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Hoot

"Switch" Plows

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Sometime ago someone on here mentioned that rollover plows in their area were a thing of the past and said that they have gone to switch plows instead. At that time I never gave it a thought and asked what they meant until recently when I saw a picture of a switch plow on NAT. It was a John Deere, it appeared to be semi mounted and it had odd shaped looking moldboards with landsides on both sides and no colters.

I have a couple of questions; I'm assuming that they do the same thing rollover plows do but how do they change from one side to another? Did IH or CaseIH ever offer any of these plows?

I made the switch to a rollover plow this fall and so far I really like it, it has several advantages over a one way plow. Being a plow nut I was just curious about switch plows and was wondering if anyone that uses one or is around them could tell me about them, or even post pictures of one, thanks.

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Sometime ago someone on here mentioned that rollover plows in their area were a thing of the past and said that they have gone to switch plows instead. At that time I never gave it a thought and asked what they meant until recently when I saw a picture of a switch plow on NAT. It was a John Deere, it appeared to be semi mounted and it had odd shaped looking moldboards with landsides on both sides and no colters.

I have a couple of questions; I'm assuming that they do the same thing rollover plows do but how do they change from one side to another? Did IH or CaseIH ever offer any of these plows?

I made the switch to a rollover plow this fall and so far I really like it, it has several advantages over a one way plow. Being a plow nut I was just curious about switch plows and was wondering if anyone that uses one or is around them could tell me about them, or even post pictures of one, thanks.

Around here we can't hardly use a one way plow so you mainly see rollover plows. But I am looking at getting a switch plow and seeing how I like the trash coverage. I see an advantage with the switch plow as being weight. Most all of them but the biggest are fully integral and the have a pivot point at about 1/3 of the way back from the hitch and they have a ram and shift linkage at the hitch the locks the bottoms and beam to one side or the other. When you plow one way the ram is fully retracted and locked at the certain right or left angle and when you turn around you extend the ram and that "switch's" the plow bottoms to the opposite angle.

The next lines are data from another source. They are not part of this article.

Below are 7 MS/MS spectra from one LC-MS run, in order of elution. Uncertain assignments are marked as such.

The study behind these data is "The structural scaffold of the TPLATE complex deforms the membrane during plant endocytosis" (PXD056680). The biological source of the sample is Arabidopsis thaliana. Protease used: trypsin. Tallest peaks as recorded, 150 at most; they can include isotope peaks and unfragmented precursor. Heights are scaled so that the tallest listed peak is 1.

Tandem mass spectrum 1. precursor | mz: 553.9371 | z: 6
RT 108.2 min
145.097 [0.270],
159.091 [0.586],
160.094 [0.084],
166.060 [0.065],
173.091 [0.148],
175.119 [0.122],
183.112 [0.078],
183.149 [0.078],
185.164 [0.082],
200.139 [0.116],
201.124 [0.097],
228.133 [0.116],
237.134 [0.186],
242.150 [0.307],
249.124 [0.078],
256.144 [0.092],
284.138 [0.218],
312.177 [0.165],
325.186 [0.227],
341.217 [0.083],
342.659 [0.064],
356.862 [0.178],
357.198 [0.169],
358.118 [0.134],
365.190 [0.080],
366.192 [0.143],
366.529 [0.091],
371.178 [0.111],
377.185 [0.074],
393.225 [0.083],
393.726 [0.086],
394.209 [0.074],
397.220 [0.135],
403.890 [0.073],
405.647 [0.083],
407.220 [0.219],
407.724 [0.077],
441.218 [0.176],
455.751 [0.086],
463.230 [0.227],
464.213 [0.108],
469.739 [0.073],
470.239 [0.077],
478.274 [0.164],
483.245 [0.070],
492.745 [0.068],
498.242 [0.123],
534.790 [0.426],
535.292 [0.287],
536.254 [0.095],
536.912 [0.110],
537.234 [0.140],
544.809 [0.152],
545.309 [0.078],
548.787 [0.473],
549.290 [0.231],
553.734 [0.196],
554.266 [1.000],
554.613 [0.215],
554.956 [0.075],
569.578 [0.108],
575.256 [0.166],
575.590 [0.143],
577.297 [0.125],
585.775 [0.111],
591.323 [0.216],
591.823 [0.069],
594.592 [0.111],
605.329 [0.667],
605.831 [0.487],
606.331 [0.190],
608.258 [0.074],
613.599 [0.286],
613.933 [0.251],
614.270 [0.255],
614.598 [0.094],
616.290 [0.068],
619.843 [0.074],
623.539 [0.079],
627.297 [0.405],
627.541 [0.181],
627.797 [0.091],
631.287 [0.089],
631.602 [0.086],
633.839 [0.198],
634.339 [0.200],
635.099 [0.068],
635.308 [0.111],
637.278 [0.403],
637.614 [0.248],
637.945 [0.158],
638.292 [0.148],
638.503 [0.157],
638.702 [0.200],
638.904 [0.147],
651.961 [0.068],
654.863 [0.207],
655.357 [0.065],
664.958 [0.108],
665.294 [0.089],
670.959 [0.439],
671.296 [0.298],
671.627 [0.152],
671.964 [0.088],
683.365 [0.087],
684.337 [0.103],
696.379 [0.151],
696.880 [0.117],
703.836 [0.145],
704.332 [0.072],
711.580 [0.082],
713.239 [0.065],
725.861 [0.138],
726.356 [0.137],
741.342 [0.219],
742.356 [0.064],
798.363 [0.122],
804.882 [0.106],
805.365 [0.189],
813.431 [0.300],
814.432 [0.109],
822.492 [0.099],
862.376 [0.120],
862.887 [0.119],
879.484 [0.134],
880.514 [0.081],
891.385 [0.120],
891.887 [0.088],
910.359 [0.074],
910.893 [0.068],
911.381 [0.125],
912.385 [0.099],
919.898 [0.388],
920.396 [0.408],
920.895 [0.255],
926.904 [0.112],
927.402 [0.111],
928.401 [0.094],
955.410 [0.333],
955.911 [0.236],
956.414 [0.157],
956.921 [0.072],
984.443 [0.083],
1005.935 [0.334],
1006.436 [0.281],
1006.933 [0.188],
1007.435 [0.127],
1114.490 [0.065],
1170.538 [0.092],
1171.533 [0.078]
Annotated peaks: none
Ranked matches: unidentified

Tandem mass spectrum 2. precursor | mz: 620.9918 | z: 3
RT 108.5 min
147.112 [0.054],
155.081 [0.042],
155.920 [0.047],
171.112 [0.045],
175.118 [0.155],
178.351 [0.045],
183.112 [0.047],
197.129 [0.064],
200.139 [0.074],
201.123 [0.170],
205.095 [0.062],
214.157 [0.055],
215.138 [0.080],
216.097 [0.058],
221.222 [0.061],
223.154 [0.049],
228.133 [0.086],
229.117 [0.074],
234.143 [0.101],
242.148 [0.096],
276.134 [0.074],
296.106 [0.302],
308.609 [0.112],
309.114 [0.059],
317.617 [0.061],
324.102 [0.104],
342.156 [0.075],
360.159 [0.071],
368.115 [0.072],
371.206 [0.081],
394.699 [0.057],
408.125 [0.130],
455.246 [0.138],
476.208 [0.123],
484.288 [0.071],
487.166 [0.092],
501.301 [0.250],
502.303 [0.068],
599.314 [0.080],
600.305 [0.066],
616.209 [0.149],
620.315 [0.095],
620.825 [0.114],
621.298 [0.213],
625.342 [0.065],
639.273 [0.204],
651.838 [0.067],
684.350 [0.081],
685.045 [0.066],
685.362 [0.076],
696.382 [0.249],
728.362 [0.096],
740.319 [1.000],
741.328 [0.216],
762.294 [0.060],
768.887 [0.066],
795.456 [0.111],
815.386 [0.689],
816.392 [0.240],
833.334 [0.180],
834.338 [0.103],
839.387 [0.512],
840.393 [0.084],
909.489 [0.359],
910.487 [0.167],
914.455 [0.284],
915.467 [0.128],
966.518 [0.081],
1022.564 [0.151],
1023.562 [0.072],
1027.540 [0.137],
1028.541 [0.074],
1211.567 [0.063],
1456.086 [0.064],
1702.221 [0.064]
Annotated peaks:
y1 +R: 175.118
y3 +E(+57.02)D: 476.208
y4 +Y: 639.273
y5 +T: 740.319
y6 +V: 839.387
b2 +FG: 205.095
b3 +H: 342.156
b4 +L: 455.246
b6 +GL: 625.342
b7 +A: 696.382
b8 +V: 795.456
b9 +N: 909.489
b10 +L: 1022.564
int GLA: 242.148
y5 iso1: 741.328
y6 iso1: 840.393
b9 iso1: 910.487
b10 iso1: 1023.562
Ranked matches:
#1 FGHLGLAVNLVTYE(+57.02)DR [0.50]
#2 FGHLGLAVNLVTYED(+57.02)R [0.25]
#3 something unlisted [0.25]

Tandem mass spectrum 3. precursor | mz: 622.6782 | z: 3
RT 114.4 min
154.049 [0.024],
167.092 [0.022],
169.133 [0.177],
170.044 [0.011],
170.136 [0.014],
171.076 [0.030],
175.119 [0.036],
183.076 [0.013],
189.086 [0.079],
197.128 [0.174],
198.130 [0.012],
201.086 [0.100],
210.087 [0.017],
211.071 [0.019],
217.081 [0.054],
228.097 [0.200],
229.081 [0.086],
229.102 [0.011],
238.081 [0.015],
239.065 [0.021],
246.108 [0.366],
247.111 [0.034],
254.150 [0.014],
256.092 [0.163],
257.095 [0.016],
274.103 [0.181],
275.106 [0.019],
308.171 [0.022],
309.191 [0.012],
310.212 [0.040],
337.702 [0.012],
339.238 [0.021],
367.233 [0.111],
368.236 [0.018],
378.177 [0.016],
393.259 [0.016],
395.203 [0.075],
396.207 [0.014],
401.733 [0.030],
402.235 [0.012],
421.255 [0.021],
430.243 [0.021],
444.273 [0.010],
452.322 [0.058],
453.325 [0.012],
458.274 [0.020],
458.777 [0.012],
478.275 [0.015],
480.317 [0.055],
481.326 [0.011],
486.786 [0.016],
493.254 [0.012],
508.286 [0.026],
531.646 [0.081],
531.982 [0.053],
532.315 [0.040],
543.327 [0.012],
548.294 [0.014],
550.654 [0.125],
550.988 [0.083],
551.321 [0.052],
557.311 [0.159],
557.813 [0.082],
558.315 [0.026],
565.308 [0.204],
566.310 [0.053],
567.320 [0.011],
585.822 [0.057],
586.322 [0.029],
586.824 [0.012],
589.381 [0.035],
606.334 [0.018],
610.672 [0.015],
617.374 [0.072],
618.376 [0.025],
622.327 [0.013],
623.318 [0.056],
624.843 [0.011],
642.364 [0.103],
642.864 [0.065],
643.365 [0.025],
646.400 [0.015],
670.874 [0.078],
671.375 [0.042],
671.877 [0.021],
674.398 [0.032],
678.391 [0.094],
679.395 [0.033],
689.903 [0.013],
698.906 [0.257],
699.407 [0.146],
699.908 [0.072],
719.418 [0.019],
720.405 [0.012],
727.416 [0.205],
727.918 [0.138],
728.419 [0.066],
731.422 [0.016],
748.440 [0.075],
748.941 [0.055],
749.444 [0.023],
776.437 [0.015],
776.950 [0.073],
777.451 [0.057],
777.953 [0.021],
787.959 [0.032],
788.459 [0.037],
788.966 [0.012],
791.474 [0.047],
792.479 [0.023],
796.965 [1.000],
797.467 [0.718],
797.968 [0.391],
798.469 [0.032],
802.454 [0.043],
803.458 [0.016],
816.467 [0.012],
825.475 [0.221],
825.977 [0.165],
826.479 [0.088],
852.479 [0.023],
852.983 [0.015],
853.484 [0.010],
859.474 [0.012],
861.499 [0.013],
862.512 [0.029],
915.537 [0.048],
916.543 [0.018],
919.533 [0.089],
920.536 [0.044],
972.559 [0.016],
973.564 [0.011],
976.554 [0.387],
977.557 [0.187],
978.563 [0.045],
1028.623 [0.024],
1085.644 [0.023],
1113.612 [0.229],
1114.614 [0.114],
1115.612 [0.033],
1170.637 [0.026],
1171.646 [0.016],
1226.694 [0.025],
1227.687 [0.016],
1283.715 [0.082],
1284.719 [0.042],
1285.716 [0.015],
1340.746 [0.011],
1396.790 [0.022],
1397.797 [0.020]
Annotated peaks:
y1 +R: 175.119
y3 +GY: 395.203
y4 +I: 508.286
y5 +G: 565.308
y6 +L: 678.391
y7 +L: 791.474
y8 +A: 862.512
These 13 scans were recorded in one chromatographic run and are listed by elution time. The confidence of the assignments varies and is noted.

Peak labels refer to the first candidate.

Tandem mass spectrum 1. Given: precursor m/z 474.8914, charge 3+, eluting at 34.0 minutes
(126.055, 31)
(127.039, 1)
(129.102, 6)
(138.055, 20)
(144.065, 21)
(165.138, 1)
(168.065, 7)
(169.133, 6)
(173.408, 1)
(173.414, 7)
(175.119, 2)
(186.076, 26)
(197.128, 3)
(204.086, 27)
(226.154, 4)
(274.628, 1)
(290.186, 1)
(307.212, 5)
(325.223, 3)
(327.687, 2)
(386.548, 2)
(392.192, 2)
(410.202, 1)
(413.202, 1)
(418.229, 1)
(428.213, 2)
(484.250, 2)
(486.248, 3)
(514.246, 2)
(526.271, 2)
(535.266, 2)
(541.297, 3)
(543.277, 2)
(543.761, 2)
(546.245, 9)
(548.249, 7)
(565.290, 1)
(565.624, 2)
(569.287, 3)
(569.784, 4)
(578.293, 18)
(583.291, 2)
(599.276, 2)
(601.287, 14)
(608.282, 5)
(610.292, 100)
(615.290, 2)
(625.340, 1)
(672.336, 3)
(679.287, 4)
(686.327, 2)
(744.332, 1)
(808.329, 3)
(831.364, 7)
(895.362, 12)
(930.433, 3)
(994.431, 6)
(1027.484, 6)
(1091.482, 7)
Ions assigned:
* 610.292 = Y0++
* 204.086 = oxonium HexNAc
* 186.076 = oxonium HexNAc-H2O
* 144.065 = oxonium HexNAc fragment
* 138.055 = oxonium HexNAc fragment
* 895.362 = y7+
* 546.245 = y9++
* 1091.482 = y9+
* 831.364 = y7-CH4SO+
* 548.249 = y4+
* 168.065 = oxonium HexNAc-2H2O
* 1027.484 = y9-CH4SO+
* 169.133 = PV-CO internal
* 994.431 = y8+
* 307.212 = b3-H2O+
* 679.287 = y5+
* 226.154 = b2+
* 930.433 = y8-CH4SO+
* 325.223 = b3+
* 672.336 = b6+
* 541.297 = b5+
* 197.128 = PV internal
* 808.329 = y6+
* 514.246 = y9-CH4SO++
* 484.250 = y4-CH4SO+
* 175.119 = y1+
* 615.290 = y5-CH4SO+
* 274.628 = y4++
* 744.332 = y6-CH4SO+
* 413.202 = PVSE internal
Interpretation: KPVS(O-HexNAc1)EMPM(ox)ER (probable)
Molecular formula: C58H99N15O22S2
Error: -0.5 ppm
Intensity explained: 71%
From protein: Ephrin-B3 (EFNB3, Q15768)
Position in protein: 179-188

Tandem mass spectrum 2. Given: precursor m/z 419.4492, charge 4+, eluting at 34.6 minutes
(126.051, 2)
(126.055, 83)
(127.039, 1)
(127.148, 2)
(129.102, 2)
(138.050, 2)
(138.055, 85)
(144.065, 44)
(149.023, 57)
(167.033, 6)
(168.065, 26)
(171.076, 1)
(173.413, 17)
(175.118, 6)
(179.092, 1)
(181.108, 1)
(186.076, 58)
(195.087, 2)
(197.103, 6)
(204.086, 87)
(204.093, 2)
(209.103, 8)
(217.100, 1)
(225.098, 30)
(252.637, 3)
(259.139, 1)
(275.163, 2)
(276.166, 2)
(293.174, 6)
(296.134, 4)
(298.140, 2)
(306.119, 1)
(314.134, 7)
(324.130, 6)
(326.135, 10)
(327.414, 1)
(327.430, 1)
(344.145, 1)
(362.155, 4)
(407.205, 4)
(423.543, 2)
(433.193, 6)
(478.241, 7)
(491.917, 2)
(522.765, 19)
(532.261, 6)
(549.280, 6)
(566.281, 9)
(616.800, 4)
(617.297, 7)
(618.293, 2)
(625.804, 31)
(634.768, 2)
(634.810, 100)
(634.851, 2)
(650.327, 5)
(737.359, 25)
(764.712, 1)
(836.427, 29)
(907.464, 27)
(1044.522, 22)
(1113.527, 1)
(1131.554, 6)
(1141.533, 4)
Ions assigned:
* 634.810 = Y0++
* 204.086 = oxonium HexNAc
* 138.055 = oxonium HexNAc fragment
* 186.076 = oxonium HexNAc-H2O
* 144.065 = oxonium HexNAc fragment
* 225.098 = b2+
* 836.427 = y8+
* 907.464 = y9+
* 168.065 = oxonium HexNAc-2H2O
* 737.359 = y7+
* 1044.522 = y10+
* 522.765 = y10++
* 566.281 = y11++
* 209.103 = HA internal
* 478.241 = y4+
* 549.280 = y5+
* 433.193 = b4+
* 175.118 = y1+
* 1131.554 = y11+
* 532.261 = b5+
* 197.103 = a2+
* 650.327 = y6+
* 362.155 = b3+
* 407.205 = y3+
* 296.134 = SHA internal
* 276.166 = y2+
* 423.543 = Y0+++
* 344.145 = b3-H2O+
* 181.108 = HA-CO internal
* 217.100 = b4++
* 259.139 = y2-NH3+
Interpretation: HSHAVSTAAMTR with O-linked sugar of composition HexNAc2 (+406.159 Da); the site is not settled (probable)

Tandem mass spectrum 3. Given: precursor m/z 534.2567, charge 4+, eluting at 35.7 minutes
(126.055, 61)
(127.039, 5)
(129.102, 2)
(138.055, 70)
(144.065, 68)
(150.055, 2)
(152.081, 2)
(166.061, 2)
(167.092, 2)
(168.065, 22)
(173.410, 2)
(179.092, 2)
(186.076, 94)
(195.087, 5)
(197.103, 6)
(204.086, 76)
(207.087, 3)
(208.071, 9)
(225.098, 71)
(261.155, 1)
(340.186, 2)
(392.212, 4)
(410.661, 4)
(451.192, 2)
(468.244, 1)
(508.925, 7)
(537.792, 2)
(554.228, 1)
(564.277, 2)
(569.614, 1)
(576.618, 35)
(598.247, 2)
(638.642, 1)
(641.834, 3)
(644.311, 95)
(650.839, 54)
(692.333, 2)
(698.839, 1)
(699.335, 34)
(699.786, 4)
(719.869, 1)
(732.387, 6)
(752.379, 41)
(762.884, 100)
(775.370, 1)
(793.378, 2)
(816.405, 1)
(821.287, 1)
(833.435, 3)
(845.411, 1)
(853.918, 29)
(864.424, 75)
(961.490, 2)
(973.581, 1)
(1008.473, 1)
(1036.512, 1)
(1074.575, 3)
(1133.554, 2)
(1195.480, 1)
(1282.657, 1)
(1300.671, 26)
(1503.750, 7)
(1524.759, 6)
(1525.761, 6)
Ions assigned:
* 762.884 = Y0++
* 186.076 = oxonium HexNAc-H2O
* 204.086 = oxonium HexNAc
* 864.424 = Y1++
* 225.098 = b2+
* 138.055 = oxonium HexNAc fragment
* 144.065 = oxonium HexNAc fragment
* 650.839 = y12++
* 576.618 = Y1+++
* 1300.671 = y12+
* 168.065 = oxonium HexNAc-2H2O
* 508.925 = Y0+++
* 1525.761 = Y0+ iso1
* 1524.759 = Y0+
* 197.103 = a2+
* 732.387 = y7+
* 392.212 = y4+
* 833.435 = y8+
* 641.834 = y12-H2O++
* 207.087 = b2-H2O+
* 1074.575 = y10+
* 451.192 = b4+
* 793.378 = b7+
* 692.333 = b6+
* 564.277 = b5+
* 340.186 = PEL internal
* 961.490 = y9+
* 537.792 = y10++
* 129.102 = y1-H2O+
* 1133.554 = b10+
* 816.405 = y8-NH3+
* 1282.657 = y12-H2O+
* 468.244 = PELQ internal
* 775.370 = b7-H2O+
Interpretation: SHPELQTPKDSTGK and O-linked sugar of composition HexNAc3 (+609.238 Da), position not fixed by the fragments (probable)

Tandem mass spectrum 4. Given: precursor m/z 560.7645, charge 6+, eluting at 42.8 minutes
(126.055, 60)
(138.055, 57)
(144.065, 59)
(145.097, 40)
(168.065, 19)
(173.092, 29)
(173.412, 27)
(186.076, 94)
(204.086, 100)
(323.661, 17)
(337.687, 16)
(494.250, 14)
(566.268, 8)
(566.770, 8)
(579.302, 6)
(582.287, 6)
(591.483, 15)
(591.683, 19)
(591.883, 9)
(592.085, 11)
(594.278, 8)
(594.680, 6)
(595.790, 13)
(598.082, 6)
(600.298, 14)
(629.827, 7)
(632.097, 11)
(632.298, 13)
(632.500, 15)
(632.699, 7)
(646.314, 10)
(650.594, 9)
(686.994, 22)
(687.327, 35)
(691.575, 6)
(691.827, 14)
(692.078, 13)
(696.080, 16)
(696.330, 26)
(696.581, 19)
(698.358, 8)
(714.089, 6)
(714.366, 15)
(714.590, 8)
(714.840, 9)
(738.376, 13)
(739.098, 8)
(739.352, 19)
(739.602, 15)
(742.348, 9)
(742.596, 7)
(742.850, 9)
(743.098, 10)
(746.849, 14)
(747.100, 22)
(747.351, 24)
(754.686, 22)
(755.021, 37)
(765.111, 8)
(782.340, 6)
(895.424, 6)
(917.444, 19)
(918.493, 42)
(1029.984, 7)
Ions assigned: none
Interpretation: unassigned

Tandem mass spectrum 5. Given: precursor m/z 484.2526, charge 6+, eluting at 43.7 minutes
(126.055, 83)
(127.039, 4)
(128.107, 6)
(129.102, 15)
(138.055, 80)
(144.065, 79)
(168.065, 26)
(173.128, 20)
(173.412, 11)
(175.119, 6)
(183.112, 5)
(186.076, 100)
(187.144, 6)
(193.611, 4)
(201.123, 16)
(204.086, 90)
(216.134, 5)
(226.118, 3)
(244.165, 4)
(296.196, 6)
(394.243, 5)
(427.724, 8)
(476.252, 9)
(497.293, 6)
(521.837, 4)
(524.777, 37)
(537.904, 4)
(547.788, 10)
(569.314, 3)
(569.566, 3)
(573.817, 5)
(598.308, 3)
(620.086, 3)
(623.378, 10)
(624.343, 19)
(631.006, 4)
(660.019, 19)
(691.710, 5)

I want to go to one and try it out because while we do great with rollovers sometimes if the plow doesn't roll perfect every time it puts a lot of stress on the hitch and rear of the tractor. A switch plow weighs less and there is no stressful roll motion is the way I look at it. And you only have one set of bottoms to maintain.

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These plows, more or less push the soil over, don't turn the soil over as well as a regular mold board plow... Around here they were real popular for several years... Most of them were probably sold for scrap last summer... John Deere, Long Mfg. (tobacco equipment), Harrell Mfg. (cotton harvest equipment), Lewis M. Carter Mfg., were among the brands that were popular in this area.

More from .... http://www.youtube.com/watch?v=2L9xLatfit8

Long's patent.... http://www.freepatentsonline.com/5024281.html

New Ag thread... http://talk.newagtalk.com/forums/thread-view.asp?tid=76907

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Hoot the best was to describe them is think of how a grader blade will roll dirt when it is angled. The switch plow is basically 3 to 5 mini grader blades. They are not as heavy on the rear of the tractor but are tough on the front end. You have to have a lot of weight on the front end to keep the plow from swinging the tractor around. Eason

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A local tater farmer here has one, 5b i think, they seem to like it. fields look pretty good after their done, smooth enough to drill in some rye as a winter cover.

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The plow bottoms look like what we use by hand around here to move snow with. (or so that's what I saw in the video).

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